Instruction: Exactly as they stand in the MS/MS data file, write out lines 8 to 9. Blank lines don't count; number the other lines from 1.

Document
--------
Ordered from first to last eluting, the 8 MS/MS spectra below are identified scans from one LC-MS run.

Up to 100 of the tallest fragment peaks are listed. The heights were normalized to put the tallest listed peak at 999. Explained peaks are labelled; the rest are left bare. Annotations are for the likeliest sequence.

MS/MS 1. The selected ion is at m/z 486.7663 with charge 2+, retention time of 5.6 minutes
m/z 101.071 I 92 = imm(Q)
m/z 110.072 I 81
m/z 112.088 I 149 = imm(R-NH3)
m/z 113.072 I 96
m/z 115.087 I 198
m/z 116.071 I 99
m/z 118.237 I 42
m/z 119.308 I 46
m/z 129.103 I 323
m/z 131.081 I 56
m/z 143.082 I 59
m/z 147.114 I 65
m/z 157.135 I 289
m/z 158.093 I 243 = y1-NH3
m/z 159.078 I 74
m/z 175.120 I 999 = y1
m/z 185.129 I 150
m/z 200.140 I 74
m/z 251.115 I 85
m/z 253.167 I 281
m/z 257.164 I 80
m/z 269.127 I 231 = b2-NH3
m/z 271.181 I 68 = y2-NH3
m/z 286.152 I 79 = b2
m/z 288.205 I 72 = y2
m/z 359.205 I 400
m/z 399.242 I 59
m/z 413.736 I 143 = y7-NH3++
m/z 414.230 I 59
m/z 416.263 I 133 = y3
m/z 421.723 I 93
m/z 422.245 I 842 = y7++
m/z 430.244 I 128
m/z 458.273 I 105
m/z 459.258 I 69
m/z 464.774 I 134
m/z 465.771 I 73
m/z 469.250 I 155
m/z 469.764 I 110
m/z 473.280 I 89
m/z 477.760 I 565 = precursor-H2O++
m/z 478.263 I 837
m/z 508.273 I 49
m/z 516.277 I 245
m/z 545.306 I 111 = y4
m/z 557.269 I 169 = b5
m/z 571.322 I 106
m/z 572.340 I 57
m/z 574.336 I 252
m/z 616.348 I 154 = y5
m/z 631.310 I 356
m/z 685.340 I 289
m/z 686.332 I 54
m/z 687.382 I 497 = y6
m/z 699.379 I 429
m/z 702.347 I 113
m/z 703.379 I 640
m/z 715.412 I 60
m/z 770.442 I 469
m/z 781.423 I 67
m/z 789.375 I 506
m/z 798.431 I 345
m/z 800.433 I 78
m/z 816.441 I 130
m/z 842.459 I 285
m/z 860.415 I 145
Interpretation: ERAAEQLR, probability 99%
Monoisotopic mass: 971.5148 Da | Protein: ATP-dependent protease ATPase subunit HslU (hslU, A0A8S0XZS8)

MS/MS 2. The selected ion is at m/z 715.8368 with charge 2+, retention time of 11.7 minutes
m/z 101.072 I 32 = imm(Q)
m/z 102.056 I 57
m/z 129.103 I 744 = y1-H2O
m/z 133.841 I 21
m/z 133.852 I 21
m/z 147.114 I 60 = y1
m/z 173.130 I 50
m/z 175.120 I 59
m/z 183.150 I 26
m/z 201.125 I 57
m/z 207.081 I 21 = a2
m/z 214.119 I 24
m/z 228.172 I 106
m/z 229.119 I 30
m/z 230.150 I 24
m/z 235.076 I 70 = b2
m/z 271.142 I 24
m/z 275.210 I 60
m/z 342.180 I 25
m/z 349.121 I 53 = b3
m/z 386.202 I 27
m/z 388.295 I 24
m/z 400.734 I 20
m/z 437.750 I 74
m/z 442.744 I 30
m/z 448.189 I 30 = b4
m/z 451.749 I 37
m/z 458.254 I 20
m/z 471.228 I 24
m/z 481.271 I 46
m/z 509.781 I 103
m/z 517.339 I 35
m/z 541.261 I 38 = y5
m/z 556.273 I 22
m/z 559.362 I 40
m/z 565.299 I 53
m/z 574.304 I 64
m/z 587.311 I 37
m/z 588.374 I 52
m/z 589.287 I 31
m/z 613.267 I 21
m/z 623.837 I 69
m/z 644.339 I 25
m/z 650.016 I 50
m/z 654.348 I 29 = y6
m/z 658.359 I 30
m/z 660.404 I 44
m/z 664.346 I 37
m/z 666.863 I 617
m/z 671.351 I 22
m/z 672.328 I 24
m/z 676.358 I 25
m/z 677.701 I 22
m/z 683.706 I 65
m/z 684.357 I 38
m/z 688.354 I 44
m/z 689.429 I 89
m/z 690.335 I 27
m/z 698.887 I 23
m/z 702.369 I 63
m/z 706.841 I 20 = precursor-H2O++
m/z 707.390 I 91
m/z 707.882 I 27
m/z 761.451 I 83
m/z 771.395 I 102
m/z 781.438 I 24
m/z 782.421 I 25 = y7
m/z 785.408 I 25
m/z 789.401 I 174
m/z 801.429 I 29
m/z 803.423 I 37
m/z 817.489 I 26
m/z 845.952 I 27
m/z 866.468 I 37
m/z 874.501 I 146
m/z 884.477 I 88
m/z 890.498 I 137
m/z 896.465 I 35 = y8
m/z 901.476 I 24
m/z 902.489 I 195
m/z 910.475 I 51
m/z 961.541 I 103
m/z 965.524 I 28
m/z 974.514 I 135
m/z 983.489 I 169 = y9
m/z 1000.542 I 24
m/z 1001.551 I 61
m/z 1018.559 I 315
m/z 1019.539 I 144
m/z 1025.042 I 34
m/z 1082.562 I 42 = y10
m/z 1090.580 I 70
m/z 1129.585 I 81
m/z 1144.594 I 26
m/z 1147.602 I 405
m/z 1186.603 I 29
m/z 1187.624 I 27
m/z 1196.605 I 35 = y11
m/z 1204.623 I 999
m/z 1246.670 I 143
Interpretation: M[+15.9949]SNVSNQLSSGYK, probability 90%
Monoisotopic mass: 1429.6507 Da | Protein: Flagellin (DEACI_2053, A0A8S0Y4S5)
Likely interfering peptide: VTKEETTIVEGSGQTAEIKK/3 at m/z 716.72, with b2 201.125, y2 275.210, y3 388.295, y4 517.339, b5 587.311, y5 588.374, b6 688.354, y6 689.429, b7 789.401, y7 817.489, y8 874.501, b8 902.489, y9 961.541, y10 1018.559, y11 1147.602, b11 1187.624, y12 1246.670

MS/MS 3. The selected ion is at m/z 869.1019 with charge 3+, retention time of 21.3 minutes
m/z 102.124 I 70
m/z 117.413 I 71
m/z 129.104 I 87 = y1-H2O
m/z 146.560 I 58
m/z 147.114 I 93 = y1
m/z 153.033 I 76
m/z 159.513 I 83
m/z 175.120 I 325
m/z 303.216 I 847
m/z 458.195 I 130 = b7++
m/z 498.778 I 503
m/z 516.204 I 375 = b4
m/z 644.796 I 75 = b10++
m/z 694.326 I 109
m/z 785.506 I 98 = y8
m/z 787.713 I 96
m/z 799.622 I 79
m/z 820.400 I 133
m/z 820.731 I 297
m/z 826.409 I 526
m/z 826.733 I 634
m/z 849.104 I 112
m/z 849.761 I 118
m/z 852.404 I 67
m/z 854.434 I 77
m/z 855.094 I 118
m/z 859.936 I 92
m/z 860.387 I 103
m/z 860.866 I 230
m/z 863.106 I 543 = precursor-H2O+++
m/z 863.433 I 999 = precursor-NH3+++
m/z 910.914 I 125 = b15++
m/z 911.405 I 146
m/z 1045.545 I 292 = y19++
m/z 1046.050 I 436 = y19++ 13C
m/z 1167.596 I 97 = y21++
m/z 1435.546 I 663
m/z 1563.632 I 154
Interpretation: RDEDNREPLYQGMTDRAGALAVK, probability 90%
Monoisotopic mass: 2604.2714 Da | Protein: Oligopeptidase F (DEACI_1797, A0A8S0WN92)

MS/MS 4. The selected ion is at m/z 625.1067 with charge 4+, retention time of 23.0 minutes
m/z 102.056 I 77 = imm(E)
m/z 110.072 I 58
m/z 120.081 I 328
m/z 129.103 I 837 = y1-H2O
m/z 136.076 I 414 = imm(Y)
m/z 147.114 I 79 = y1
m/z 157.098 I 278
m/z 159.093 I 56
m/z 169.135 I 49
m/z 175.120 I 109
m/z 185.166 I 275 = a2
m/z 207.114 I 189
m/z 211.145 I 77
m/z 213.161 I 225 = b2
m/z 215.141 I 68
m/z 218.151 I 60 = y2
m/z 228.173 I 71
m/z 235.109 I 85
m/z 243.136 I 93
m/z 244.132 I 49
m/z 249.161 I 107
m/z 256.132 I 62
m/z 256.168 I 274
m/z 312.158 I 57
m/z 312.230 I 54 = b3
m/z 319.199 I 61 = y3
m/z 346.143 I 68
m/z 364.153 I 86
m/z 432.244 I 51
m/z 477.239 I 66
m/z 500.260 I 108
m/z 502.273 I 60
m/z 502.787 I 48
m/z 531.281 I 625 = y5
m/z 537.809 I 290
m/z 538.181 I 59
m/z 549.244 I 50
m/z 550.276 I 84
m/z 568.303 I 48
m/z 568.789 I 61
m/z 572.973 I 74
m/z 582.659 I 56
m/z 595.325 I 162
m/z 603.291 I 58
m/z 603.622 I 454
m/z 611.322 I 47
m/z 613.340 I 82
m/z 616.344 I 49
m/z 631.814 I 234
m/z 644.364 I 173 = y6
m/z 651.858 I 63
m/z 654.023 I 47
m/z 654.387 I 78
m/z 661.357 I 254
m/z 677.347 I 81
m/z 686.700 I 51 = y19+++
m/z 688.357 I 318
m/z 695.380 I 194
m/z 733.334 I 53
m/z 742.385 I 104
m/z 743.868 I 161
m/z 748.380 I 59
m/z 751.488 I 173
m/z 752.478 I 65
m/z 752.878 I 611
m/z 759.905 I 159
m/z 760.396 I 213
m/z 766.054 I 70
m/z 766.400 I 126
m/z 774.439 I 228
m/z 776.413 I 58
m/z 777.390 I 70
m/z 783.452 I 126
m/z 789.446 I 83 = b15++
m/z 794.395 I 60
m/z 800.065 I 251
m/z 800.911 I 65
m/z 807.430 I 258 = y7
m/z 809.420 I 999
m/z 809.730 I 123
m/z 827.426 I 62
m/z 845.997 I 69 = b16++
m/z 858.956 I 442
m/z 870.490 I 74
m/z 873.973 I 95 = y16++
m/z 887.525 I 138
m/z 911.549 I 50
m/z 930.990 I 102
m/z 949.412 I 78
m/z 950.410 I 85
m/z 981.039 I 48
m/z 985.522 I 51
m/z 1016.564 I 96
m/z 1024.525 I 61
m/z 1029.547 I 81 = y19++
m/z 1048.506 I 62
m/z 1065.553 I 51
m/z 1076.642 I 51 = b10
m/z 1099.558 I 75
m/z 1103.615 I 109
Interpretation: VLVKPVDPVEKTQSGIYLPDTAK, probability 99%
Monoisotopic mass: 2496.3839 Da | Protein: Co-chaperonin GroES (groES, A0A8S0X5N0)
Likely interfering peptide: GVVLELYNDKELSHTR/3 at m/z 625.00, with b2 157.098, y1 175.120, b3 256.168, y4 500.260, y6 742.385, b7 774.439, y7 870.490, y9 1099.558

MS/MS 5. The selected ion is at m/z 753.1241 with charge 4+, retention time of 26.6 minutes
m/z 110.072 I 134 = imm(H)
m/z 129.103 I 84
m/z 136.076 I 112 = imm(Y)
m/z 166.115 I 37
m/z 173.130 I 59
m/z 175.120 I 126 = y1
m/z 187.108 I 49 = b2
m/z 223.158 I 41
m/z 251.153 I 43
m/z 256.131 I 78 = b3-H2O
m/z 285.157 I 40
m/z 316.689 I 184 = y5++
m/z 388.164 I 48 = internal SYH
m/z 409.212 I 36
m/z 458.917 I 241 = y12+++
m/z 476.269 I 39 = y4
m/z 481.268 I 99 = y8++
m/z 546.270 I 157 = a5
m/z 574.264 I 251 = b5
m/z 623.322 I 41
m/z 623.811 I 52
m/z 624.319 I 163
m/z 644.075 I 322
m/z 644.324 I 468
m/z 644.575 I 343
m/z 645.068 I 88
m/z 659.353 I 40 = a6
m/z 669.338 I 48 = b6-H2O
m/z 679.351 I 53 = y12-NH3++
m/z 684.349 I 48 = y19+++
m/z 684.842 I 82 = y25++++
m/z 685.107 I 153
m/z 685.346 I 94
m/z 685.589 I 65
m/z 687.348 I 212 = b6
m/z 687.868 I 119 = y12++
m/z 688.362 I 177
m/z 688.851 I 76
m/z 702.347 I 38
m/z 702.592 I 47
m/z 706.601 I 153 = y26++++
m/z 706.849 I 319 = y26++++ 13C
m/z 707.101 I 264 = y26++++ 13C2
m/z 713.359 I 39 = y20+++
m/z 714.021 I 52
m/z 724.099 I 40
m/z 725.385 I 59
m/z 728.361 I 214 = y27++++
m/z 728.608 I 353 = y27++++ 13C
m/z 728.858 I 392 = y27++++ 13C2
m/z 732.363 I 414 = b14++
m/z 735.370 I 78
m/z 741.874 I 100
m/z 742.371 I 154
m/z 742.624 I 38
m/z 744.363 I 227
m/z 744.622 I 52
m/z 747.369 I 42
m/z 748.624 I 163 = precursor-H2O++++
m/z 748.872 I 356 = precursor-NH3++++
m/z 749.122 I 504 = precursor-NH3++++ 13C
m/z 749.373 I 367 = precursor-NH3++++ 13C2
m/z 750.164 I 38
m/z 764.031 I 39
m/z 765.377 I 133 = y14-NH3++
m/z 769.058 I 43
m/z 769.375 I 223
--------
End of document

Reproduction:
m/z 115.087 I 198
m/z 116.071 I 99